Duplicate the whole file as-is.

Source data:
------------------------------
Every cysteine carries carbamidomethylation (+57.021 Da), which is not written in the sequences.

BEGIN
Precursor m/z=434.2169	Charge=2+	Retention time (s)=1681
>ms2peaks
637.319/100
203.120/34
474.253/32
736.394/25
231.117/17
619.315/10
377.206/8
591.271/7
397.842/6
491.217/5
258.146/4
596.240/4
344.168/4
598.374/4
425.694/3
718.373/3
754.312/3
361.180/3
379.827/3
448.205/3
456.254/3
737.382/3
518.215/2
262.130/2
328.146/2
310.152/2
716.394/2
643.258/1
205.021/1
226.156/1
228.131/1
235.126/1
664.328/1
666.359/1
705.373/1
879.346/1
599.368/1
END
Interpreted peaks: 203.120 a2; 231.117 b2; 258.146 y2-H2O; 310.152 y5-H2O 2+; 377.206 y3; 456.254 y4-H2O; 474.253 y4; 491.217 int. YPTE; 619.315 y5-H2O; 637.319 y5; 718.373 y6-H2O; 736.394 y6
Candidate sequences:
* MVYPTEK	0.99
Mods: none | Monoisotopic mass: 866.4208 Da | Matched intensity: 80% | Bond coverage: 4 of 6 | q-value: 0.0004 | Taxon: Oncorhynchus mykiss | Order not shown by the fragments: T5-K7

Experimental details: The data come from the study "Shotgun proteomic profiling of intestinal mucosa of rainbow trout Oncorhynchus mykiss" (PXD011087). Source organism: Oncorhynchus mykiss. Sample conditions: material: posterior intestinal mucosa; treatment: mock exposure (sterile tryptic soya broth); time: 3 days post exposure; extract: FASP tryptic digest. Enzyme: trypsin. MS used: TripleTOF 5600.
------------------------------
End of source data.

Every cysteine carries carbamidomethylation (+57.021 Da), which is not written in the sequences.

BEGIN
Precursor m/z=434.2169	Charge=2+	Retention time (s)=1681
>ms2peaks
637.319/100
203.120/34
474.253/32
736.394/25
231.117/17
619.315/10
377.206/8
591.271/7
397.842/6
491.217/5
258.146/4
596.240/4
344.168/4
598.374/4
425.694/3
718.373/3
754.312/3
361.180/3
379.827/3
448.205/3
456.254/3
737.382/3
518.215/2
262.130/2
328.146/2
310.152/2
716.394/2
643.258/1
205.021/1
226.156/1
228.131/1
235.126/1
664.328/1
666.359/1
705.373/1
879.346/1
599.368/1
END
Interpreted peaks: 203.120 a2; 231.117 b2; 258.146 y2-H2O; 310.152 y5-H2O 2+; 377.206 y3; 456.254 y4-H2O; 474.253 y4; 491.217 int. YPTE; 619.315 y5-H2O; 637.319 y5; 718.373 y6-H2O; 736.394 y6
Candidate sequences:
* MVYPTEK	0.99
Mods: none | Monoisotopic mass: 866.4208 Da | Matched intensity: 80% | Bond coverage: 4 of 6 | q-value: 0.0004 | Taxon: Oncorhynchus mykiss | Order not shown by the fragments: T5-K7

Experimental details: The data come from the study "Shotgun proteomic profiling of intestinal mucosa of rainbow trout Oncorhynchus mykiss" (PXD011087). Source organism: Oncorhynchus mykiss. Sample conditions: material: posterior intestinal mucosa; treatment: mock exposure (sterile tryptic soya broth); time: 3 days post exposure; extract: FASP tryptic digest. Enzyme: trypsin. MS used: TripleTOF 5600.